When a non-scientist tries to imagine a scientist, the image that often arises is one of a somewhat remote, rather idealistic genius sitting alone in their room or laboratory and somehow discovering the most amazing things without every having contact with the ‘normal’ world. But science is just as much a part of life as any other activity. So it’s perhaps not all that surprising to learn that—just like in normal life—intuition can occasionally play a major role in scientific progress.
The importance of intuition was made very clear to Professor Samer Ezziddin and his team at the Department of Nuclear Medicine at Saarland University when they followed up on findings made during their medical research work into the treatment of patients with late-stage prostate cancer. The work centres around two receptors on the surface of the tumour. The first is known as prostate-specific membrane antigen (PSMA), a protein molecule that is very prevalent on the surface of prostate tumours. This surface receptor molecule acts as a gateway and provides a channel through which nuclear radiologists can smuggle radioactive substances into the tumour cells and thus destroy these malignant cells from the inside. The more PSMA molecules on the surface, the more radioactivity can be introduced into the cells without needing to increase the total dosage of radioactive substance being administered to the patient.
The second type of receptor is one that male sex hormones, such as testosterone, are able to dock onto. “Prostate tumours need testosterone like a car needs petrol,” explains Professor Ezzidin. So one of the therapies used to treat prostate cancer involves blocking these receptor sites, which effectively stops the cancer from refuelling. “One of the drugs used to block these receptors is enzalutamide and enzalutamide therapy is often very successful for a certain period of time, during which the tumour shrinks,” says Samer Ezzidin. “But after a while—which might be several months, perhaps even two years if things go well—the drug stops working and the tumour starts to grow again.” Typically, the patient will then be taken off the expensive medication, as there would seem to be no reason to continue to administer it if it’s no longer effective.
This is where the intuition of the Homburg research team comes to the fore. What may be of no use for one type of therapy (an ineffective drug) might turn out to be beneficial in another form of cancer therapy. “We suspected, and later on we showed quite definitively, that the density of PSMA sites on the surface of the tumour cell increases when the adrogen receptor to which testosterone attaches is blocked,” says Ezzidin. The gut feeling within the research group, combined with the group’s clinical observations, strongly suggested that this mechanism would still function in patients for whom the receptor-blocking drug (enzalutamide) was no longer itself therapeutically effective and was therefore no longer being prescribed.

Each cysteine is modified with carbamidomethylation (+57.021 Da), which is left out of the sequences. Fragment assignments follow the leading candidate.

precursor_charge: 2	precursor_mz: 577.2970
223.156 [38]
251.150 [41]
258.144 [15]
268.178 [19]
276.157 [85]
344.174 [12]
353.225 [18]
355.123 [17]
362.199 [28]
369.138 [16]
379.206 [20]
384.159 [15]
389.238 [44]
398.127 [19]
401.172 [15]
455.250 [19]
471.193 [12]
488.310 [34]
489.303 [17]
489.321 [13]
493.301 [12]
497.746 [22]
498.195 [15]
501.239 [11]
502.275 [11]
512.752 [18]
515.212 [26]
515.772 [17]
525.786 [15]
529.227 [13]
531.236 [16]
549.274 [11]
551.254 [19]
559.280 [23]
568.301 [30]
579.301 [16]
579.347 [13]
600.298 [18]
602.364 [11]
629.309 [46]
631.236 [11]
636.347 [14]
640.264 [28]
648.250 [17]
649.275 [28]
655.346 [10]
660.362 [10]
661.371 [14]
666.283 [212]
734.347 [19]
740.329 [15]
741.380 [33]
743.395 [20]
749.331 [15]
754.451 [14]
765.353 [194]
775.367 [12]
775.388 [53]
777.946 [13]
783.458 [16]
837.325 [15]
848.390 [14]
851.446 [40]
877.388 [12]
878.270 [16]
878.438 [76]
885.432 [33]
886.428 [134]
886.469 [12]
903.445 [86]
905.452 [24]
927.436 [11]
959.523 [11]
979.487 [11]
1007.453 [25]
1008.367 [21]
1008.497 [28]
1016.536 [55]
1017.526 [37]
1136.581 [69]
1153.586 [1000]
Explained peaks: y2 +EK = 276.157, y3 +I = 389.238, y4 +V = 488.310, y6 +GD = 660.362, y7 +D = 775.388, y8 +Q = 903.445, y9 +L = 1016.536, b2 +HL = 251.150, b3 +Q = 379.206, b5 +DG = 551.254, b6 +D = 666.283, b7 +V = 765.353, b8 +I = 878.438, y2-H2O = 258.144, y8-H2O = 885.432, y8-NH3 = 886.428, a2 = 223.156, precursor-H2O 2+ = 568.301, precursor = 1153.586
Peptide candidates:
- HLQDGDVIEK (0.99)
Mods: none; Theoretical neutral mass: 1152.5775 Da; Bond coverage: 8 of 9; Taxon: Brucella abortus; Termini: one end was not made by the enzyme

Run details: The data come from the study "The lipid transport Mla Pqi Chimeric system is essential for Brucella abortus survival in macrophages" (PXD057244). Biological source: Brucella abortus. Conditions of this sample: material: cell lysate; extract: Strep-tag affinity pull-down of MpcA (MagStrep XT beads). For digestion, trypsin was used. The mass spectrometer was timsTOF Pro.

The intuition of the medical research team proved to be spot on. “We were able to prove that administering enzalutamide resulted in a significant increase in the PSMA density on the tumour surface, even though the drug was no longer effective in its original therapeutic sense and was no longer being prescribed for that purpose,” explains Samer Ezzidin. Despite the fact that only ten patients were involved the study, Professor Ezzidin believes that the results are compelling. “After administering enzalutamide, we observed a significant increase in PSMA density on the tumour surface in all patients in the study. This allows us to introduce far more of the radioactive therapeutic agent into the tumour cells and thus irradiate them from the inside with irradiation paths that are down at the micrometre level,” says Ezzidin. As a result, PSMA radioligand therapy will be able to treat prostate tumours more efficiently and more selectively than has been possible in the past.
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